“It’s harvest time in this little town, Time to bring it on in, pay the loans down…”
Luke Bryan’s lyrics ring true this time of year, especially as farmers bring in one of their most expensive harvests.
We don’t need to remind everyone (okay, we will anyway), but inflation this year, along with the war in Ukraine and global weather events, have raised input prices on everything from fuel to fertilizer.
And while farmers harvest this year’s costly crop, more than 50% are already worrying about how expensive fertilizer will be next year.
Fertilizer fiasco: We won’t rehash all the details, but the Russian invasion of Ukraine in February exhausted tight conditions for the global fertilizer supply, causing prices to hit record levels in March.
Fertilizer, one of farmers’ most expensive inputs, relies heavily on natural gas for its production.
ICYMI: Natural gas has proven extremely volatile, so we can count on fertilizer prices to stay high for a while.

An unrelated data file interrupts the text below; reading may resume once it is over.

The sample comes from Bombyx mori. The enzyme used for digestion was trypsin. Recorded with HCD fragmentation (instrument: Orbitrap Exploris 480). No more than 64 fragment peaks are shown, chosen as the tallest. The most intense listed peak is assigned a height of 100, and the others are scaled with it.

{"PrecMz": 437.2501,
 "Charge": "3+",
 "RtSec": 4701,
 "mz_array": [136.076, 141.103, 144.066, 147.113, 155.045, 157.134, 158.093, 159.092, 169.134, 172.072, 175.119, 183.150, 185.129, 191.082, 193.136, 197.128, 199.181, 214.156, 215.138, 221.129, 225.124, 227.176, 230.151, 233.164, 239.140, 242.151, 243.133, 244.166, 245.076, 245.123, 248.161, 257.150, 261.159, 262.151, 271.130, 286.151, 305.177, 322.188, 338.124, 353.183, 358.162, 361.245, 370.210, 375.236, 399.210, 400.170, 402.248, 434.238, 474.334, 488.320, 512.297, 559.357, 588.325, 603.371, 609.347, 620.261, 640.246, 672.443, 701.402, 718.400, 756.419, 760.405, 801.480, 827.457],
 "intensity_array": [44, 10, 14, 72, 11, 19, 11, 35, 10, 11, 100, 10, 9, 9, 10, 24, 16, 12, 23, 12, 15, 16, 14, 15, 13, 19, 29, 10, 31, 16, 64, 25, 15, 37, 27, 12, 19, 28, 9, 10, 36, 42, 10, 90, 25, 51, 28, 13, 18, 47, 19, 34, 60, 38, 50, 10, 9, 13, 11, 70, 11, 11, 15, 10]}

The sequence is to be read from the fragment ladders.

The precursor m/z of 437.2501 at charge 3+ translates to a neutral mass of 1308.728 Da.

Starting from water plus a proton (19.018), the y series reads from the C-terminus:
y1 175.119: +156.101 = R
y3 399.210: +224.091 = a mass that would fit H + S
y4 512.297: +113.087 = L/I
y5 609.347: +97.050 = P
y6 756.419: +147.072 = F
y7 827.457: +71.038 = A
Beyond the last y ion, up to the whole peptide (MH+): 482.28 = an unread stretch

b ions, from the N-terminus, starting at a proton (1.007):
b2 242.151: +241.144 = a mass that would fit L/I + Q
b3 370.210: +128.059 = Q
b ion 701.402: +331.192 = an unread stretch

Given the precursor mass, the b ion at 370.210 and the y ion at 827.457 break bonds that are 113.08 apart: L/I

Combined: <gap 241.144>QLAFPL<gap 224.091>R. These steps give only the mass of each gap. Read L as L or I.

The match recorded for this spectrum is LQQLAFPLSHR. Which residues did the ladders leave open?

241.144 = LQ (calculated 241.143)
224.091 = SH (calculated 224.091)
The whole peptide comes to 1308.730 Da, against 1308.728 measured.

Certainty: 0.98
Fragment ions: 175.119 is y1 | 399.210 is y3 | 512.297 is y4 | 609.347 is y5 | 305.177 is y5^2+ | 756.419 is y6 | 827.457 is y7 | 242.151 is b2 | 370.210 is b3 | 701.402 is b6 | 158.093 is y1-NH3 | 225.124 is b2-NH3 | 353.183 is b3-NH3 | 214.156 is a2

And there was a hurricane: Ian caused “modest damage” to Mosaic phosphate fertilizer facilities in Florida. They’ll have the damage repaired within two weeks, but production could be reduced by 250K metric tons in upcoming months.
Mosaic produces nearly half of the phosphate fertilizer in the U.S.
The good news? DTN reported for the fourth consecutive week that no fertilizers experienced dramatic pricing swings. Five of the eight major fertilizers were slightly lower. Three fertilizers were slightly more expensive (urea, anhydrous, and UAN).
Data from September 2021 vs. September 2022 shows a price increase of $72/acre for fertilizer costs for corn and an increase of $25/ton for soybeans.
Fertilizer frugality: It’s a no-brainer, but farmers can limit/eliminate applications by soil testing and only applying where needed.
Soundbite: “Phosphorus and potassium applications can be reduced or eliminated if soil test levels are sufficiently high,” a report from the University of Illinois and the Ohio State University said. “Significant uncertainty exists concerning fertilizer prices moving into the spring.”